Even the trombone player in the Baltimore Colts marching band wound up bloodied from what is referred to as the NFL's greatest game ever played, the 1958 championship game at Yankee Stadium won in sudden-death overtime by the Baltimore Colts over the New York Giants, 23-17.
"The Greatest Game Ever Played" -- an ESPN Films presentation in association with NFL Films -- aired on Saturday was a treat, with perspective from a variety of people who were directly involved in the game. The game has held the "greatest" designation for 50 years.
I was barely old enough to say “New York Football Giants” when that historic 1958 game was played. A number of players on that 1958 Giants team were still on the team when I cut my teeth as a Giants fan.
The trombone player in question? He said in the ESPN broadcast that he bloodied his own lips by playing the Colts marching song 56 times on the train ride back from New York City to Baltimore. The horn’s mouthpiece kept banging his lips on the bumpy -- but glorious -- train ride home.
In spots ESPN’s colorized broadcast might have benefited by showing lengthier stretches of the game without the constant interruption of present-day interviews to describe the action. Nonetheless, the interviews were integral to the presentation, matching current-day New York Giants and Indianapolis Colts players and coaches with Giants and Colts players and others who played a role in the 1958 game.
As former Giants halfback Frank Gifford pointed out in one interview, the game itself was fairly sloppily played. Gifford himself fumbled the ball away twice and the Colts converted both turnovers into touchdowns. But the game is hailed largely for its over-arching impact in launching the NFL on its path to mass popularity. The game also laid the seeds for the launch of the American Football League in 1960 and more. A young Johnny Unitas picked the Giants defense apart and displayed leadership skills in a coming out party of sorts on his way to becoming one of the greatest players of all time.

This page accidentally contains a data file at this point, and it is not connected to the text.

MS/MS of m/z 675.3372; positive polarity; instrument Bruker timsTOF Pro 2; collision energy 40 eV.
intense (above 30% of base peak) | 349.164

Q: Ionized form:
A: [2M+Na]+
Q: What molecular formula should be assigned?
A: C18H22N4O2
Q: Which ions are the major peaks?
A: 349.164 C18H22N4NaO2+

Of all the ESPN interview pairings, it was the relatively low-key pairing of Dwight Freeney with Baltimore Colts offensive lineman Alex Sandusky that may have been the most satisfying. Both men appeared to have a genuine respect and liking for each other and their warmth shined through.
There was a nice though brief moment before the camera cut away when a seemingly moved Brandon Jacobs -- with a slight catch in his voice -- thanked Baltimore Colts flanker/halfback Lenny Moore for his small part in helping lay the foundation for what has become a broadly popular and lucrative league.
There was Tom Coughlin with near boyish admiration and delight in listening to Gifford and Baltimore Colts defensive end Gino Marchetti reminisce about the game. There were light-hearted moments between Michael Strahan and Baltimore Colts defensive tackle Art Donovan.
There was something else in the air in the ESPN broadcast, as well: a lack of real warmth between the Colts and Giants players who battled against each other in that 1958 game. An ESPN in-studio interview with Baltimore Colts wide receiver Raymond Berry and former Giants kicker Pat Summerall leading up to ESPN’s tribute to the game betrayed as much. On camera at least, a stiff Berry barely acknowledged Summerall’s presence. Summerall, generally a difficult read, was nearly as stiff and seemingly uncomfortable.
In one interview on the tribute show, Berry comes off as a bit of a scold in talking about Gifford’s fumbles in the championship game, despite the Colts having benefited from the muffs. As much as anything, it was the combo of Unitas to Berry that lifted the Colts to a comeback victory that day.
The following year was a rematch for the NFL championship, only this time the Colts beat the Giants handily, 31-16.
I think I understand the sentiment of Berry and other players. In the mid-1960s, the Aurora company marketed plastic models of sports figures such as Babe Ruth, Jack Dempsey, Jim Brown and Unitas that you pieced together with glue. Ever a Giants loyalist, upon completing my Unitas model I blew it up with a firecracker. Greatest game, my ass.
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